Miranda Wollen, Contributing Photographer

Helen Hadley Hall will be decommissioned and closed in the summer of 2024, per an email announcement sent to graduate and professional students by the Graduate Housing Office last week.

The dormitory, which has the capacity to house 205 graduate students, has served Yale graduate and professional students for 64 years. It was the first residence hall to house female graduate students and was named after the wife of former Yale president Arthur Twining Hadley. Leasing for HHH will continue as usual for the 2023-2024 academic year.

“The dorms themselves aren’t bad, but the space isn’t in great shape,” noted Nick Fisk GRD ’23, president of the Graduate and Professional Student Senate. “Even if Yale decided to keep them, it would be likely that they’d need to renovate them substantially in the coming years, which would cause a disruption in occupancy anyways.”

Jo Machesky GRD ’24, chair of the Graduate Student Association Executive Board, said the dorms were well-suited — albeit outdated — housing options for first year graduate students, international students and one-year masters students.

Community, convenience and cost were listed as the best attributes of HHH by multiple graduate and professional students, including Machesky. The building is located on Temple Street, a prime location close to central campus.

Additionally, students described Yale as a more reliable and less predatory landlord than some they find in East Rock and other farther-flung locations. Because Yale includes utilities and does not require a security deposit, Machesky said, the initial costs of acquiring housing are much lower.

Prices are rising throughout New Haven as an affordable housing crisis sweeps the city, but not everyone can opt for cheaper, on-campus lodging. 

Yale does not currently possess enough units for all graduate and professional students to live on campus, Machesky noted, which forces many to find other accommodations. 

Yale has not yet announced concrete plans to increase the number of on-campus housing units for graduate and professional students, an option other universities like MIT are taking to help combat rising prices. In last week’s announcement, the Graduate Housing Office promised only to “provide alternative accommodations” to students via apartment-style housing. Currently, Yale’s Graduate Housing page lists six unfurnished apartments and six furnished dormitories as student housing options — including the soon-to-be-defunct HHH.

Fisk noted, however, that “the devil is in the details,” pointing to the recent renovation of the Hall of Graduate Studies into the Humanities Quadrangle at 320 York Street. On-campus housing options for graduate students are dwindling, and it remains unclear whether the mass migration to off-campus housing is the cause or the effect of this phenomenon.

The GSA has considered hosting information sessions about renters’ rights and Connecticut-based resources to combat illegal landlord behavior, Machesky said, in response to the exodus of graduate and professional students from University housing.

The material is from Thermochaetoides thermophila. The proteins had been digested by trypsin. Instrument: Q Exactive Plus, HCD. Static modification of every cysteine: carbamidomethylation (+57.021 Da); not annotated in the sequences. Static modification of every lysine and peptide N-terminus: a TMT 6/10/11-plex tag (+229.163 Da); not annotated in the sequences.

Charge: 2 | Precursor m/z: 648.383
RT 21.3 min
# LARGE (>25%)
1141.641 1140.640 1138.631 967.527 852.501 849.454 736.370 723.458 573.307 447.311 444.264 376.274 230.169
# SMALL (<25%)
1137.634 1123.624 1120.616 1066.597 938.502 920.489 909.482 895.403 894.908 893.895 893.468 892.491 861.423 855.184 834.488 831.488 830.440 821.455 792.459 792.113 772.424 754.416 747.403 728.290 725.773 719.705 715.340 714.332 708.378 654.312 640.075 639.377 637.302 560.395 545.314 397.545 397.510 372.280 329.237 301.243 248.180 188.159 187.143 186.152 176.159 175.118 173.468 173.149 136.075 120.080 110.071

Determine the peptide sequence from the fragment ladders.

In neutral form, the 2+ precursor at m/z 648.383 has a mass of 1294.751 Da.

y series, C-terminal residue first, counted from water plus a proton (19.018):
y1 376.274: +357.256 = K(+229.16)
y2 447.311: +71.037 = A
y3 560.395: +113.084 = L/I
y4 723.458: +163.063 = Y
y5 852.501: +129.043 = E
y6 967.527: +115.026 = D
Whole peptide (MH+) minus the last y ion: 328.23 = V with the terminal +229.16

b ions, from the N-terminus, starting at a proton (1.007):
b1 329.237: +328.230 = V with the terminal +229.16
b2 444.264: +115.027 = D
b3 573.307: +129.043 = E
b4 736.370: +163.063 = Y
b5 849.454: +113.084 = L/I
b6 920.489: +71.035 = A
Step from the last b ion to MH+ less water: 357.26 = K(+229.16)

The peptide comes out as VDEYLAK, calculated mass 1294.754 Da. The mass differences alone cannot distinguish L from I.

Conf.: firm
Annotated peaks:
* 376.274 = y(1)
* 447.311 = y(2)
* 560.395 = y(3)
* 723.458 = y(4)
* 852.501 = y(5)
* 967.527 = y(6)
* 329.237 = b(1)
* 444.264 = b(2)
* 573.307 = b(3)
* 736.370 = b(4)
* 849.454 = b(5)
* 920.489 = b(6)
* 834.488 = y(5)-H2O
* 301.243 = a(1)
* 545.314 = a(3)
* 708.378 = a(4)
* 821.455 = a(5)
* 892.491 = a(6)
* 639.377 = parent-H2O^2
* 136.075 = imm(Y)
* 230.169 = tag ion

Fisk and Machesky noted that they intended to continue conversations with administrators regarding affordable and reliable housing; the closing of HHH, both explained, was not a solution or a controversy in and of itself. Instead, it points to a larger-scale issue of changing graduate student backgrounds and needs, and the ever-shifting housing environment of New Haven.

“Ultimately, HHH didn’t solve or alleviate the affordable housing problem. It worked to solv[e] knowledge, reliability, and community problems. The real question is … what Yale decides to do with the replacement units,” Fisk said.

Students also noted more personal attachments to the hall. Located centrally on campus, the building attracted graduate and professional students from different disciplines and walks of life.

Additionally, students said that dorm-style living provided a sense of community in a sometimes isolating graduate student lifestyle.

“Beyond being an affordable residence in a uniquely central location on campus, HHH creates the opportunity to bond with people across many different graduate programs on a more personal level,” wrote Nicole Cheng SOM ’23.

Cheng provided photos of the friends she had made in her hall and mentioned potlucks, polo matches and concerts.

Cheng also noted, however, that the dorm was aged and suffered from a lack of air conditioning. Other students noted difficulties with their shared bathrooms and a consensus that management of the dorm’s facilities was subpar.

“I can understand the shift towards more modern housing options if aging facility issues like lack of air conditioning are addressed, but I’d also like to see considerations of an affordable residence option being offered at a central location on campus,” Cheng said. “It is unclear what will happen to the land HHH is on.”

Helen Hadley Hall is located at 420 Temple St.

Miranda Wollen is the University Editor for the News; she also writes very silly pieces for the WKND section. She previous covered Faculty and Academics, and she is a junior in Silliman College double-majoring in English and Classics.